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If, through one's learning, or through a family tradition, one has established a particular practice which flat-out rejects other practices, but then he is put in a situation where his traditional practice is impossible, can he be yotzei his obligation by following the practice he rejects?

For example, if one holds that horseradish is not an acceptable way of fulfilling the obligation to eat maror, but he is somewhere where it is the only option, can he be yotzei by eating horseradish because others have a tradition that it is a valid option? I am not talking about a case where there are a bunch of what one sees as valid traditions, but a case in which one rejects the validity of the practice he would be forced to rely on.

[note - I have two or three other potential parallel cases but there are other variables which make them not strictly parallel]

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    So what is the actual question here? It sounds like what you are asking is, when are you permitted to violate halacha (what you learned to be correct) or violate your family tradition (אל תטוש תורת אמך)? – Yaacov Deane Mar 17 '17 at 11:44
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    @YaacovDeane would there be a difference between an understanding and an accepted practice that developed from an understanding when it comes to satisfying an active obligation? – rosends Mar 17 '17 at 12:40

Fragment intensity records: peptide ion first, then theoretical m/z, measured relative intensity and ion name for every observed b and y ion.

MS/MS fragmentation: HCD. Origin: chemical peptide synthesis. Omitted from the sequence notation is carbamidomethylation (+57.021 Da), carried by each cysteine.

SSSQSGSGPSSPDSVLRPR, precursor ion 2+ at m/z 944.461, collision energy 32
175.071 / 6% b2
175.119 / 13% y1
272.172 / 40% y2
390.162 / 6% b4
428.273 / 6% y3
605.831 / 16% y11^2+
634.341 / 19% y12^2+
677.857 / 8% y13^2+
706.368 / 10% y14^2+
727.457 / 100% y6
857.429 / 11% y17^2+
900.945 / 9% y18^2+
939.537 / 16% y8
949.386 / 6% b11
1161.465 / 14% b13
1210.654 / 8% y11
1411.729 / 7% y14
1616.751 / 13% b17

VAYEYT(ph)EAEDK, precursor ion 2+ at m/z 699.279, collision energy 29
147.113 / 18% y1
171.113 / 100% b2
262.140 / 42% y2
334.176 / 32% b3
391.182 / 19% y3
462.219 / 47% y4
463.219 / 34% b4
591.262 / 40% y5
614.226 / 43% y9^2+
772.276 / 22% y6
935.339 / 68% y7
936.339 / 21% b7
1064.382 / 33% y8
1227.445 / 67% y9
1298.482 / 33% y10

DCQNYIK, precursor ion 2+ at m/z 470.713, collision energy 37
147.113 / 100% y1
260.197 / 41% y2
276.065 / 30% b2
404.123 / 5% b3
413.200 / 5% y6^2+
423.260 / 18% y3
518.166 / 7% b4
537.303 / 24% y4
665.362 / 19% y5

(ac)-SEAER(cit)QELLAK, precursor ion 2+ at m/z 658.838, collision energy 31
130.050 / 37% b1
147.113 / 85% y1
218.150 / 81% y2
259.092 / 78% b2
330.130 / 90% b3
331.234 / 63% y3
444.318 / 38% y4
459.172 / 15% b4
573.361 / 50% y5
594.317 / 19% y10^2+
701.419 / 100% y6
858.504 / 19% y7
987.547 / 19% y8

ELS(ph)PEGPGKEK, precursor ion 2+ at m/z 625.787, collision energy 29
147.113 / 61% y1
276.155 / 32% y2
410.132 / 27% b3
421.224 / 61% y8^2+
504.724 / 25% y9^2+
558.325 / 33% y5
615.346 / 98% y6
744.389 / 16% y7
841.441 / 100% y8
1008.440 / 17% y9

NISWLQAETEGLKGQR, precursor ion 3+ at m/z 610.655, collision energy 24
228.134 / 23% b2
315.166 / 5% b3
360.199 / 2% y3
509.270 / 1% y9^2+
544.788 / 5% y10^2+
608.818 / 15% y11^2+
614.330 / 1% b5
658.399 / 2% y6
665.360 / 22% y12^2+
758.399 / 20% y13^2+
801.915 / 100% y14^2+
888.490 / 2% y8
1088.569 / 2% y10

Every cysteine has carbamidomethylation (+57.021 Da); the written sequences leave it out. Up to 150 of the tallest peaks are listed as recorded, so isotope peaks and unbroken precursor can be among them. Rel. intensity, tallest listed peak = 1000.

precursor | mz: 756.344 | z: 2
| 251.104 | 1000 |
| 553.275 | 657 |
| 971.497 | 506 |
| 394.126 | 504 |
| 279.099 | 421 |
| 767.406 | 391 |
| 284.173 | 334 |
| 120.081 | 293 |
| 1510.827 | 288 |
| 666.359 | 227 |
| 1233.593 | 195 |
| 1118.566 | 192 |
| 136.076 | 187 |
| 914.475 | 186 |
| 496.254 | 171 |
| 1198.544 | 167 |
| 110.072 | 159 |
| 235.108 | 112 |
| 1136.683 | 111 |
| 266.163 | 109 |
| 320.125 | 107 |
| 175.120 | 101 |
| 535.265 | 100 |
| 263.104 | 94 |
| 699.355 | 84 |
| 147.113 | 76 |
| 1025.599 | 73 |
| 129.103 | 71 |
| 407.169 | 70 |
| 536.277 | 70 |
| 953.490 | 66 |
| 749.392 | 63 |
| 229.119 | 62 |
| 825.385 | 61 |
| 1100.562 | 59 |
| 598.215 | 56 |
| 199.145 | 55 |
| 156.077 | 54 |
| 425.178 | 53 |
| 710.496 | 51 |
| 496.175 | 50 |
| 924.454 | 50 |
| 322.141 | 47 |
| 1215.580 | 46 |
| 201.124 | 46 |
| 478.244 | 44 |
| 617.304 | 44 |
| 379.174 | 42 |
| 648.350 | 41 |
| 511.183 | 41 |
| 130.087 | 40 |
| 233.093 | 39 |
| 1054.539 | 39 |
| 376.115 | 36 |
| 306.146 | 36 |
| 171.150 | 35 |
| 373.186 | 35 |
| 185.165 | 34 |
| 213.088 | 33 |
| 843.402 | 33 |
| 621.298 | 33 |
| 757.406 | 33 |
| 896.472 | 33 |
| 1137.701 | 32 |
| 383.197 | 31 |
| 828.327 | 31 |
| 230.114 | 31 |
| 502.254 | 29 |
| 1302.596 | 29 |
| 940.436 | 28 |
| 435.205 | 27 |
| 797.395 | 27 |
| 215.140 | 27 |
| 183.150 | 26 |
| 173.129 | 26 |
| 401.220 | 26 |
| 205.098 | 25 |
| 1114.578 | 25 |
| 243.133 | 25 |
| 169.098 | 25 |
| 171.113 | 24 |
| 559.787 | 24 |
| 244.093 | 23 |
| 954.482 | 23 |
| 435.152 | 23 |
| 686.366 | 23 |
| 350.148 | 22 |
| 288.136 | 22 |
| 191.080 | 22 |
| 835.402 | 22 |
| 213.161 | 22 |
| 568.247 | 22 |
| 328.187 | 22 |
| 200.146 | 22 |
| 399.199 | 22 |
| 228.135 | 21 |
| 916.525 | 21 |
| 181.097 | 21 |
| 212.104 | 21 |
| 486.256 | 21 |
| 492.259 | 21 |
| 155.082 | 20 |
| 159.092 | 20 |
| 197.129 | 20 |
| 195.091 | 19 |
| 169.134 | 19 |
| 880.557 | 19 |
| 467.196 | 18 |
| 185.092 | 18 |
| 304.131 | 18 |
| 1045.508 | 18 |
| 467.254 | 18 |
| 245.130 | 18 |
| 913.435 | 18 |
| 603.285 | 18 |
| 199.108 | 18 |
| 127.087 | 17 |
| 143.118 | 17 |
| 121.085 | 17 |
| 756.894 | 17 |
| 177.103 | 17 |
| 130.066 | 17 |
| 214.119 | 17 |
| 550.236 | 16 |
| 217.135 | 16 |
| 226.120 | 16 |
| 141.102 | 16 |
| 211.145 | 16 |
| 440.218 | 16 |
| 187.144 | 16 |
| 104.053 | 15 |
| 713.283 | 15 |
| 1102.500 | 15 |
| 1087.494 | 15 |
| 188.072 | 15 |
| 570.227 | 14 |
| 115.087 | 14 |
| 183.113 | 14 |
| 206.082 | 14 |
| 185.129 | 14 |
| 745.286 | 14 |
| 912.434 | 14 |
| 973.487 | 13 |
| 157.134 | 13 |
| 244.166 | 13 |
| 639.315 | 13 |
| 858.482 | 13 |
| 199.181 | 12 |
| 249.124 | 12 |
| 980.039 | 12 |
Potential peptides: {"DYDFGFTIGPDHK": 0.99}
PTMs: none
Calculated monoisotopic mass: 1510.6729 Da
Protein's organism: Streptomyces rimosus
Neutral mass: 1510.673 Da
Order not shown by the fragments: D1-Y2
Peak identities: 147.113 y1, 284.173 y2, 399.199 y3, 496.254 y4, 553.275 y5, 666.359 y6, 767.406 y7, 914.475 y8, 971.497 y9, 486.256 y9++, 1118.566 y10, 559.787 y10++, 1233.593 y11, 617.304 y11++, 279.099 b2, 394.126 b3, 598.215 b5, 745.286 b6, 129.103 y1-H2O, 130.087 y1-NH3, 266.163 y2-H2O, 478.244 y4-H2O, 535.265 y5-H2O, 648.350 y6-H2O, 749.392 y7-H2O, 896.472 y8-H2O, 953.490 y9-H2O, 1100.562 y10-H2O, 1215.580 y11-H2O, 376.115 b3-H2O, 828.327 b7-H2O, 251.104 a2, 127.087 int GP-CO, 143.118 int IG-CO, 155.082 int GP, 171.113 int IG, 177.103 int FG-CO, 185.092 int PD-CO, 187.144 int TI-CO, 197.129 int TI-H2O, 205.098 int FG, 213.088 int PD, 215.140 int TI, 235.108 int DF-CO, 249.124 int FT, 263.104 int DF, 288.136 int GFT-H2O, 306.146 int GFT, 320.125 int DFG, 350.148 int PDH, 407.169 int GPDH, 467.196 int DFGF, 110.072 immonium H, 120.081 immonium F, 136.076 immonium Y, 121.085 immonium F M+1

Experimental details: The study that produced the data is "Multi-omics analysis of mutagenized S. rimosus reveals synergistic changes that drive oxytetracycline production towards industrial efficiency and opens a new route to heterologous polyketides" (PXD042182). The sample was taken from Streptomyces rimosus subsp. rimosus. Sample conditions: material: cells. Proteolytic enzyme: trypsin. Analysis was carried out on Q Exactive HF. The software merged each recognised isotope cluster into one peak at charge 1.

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    Do you hold that horseradish is pasul bedieved or not? – Shmuel Brin Mar 17 '17 at 15:25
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    @Danno What's the question? Suppose in your example you eat the horseradish, just in case. Either you've been yotzei or not. You believe not, but other people believe yes. Halakha is about what we should do. Whether or not we've been yotzei isn't relevant to halakha except to the extent that it determines what we should do next. If you're not going to have an opportunity to do the mitzvah the "right" way, what difference does it make if you were yotzei when you did it the wrong way? – Daniel Mar 17 '17 at 20:41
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    @Danno Why make a bracha if you don't believe you're doing the mitzvah right? – Daniel Mar 19 '17 at 14:41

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